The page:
The next trade was to add some size, secondary offence and an option to play at left wing or center. For a 2021 first-round pick, the Canadiens added the Chicago Blackhawks’ Dylan Strome to their top nine. A line of Strome, Kotkaniemi and Josh Anderson could add skill and physicality while leaving the top line of Nick Suzuki, Cole Caufield and Tyler Toffoli untouched.
Finally, a new home for Drouin was needed. Moving him to an American market where he would be a depth player, yet be used for his best quality as a playmaker, was essential. The Washington Capitals sent Evgeny Kuznetzsov to Montreal. His skills as a playmaker and his shot, as well as the versatility to play center or wing, allows Montreal to keep a similar skillset, but with added versatility.
This comes at a cost — not only does Drouin go south, but so does a 2022 first-round pick and defenceman Ben Chiarot. Chiarot was added to save on cap space, open room for a possible free agent addition of a puck-moving defender, but also to ensure Joel Edmundson remains protected.
With all these moves completed, the time came to build a protected list. The choice to use the 7-3-1 method, where a GM can protect seven forwards, three defencemen and one goaltender, was clear.
The Seven Forwards Protected Were:
- Evgeny Kuznetsov
- Jake DeBrusk
- Tyler Toffoli
- Josh Anderson
- Brendan Gallagher – his no-movement clause (NMC) made it mandatory
- Dylan Strome
- Jesperi Kotkaniemi
There are some on the NHL roster who are exempt, such as Suzuki and Caufield. Also, Poehling and Jesse Ylonen in Laval are exempt.
The Defenders Protected Were:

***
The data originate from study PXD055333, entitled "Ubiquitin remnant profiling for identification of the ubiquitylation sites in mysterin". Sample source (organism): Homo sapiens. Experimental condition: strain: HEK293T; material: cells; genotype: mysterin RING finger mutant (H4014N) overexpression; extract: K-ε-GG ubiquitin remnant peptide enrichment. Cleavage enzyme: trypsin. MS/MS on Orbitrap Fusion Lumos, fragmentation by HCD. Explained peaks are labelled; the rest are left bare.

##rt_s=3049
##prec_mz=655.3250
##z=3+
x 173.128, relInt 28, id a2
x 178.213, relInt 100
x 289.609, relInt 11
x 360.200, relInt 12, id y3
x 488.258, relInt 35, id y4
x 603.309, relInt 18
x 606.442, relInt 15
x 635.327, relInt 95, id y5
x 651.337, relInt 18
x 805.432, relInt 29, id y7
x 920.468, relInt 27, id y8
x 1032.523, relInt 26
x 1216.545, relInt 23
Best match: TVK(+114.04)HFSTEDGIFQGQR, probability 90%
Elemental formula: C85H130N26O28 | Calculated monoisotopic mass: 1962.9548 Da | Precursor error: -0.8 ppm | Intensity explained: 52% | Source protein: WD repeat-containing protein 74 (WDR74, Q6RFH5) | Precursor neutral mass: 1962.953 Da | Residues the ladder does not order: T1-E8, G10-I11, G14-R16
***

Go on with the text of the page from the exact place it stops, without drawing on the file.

- Jeff Petry – his NMC made it mandatory
- Joel Edmundson
- Shea Weber
Alexander Romanov is exempt from the expansion draft.
In goal, the choice is obvious: Carey Price. His NMC also makes it mandatory unless he waives it, which is unlikely now that there is a contending team in front of him. Cayden Primeau, seen as the heir apparent to Price, is exempt from the expansion draft.
To add additional cap space and to ensure Allen remains in Montreal, a side deal with Seattle was made to send Paul Byron and his two years remaining at $3.4 million to the Kraken. For this exercise, it cost a 2021 second-round pick and a 2022 third-round selection, which is a realistic cost of what it would take to ensure the Canadiens protect all the assets they require to continue to grow into a contender.
Roster After the Expansion Draft
The lineup, prior to free agency and without any players called up from the AHL Laval Rocket would look like this at the end of the expansion draft:
Line 1: Toffoli – Suzuki – Caufield
Line 2: Kuznetsov – Kotkaniemi – Gallagher
Line 3: DeBrusk – Strome – Anderson
Line 4: Lehkonen – Evans – ?
Pair 1: Edmundson – Petry
Pair 2: Romanov – Weber
Pair 3: Kulak – ?
The roster makeup at the end of the expansion draft will be a roster of 18 with a cap hit of $74.505 million, leaving $6.997 million in cap space. There will be enough cap space to graduate players such as Lukas Vejdemo, Poehling and Cale Fleury to fill out the roster. There would also be enough for Bergevin to focus on adding a top-four, puck-moving defenceman. He could still use his nine remaining picks from the 2021 Entry Draft and his prospects to make a trade for that puck mover if he desired to.
There will be no easy choices for Bergevin this summer as he tries to keep his core intact while improving on a roster that can be seen as a Stanley Cup contender.
Blain is a regular contributor as a THW Writer, and for over 7 years he has been a part time journalist and podcaster covering the NHL, the Montreal Canadiens and it’s affiliates. He has been a contributor for various other websites and publications working as a staff writer and freelance journalist. For over 7 years, he has been a trusted source due to his goal being to keep hockey fans entertained and informed with the most credible information available. He has made appearances on various radio stations and podcasts to discuss the Canadiens, and the NHL. He has taken the lessons on integrity, ethics, values and honesty that he has learned as a 28 year veteran of the Canadian Armed Forces and applied them to his work as a journalist to guide him in informing his readers.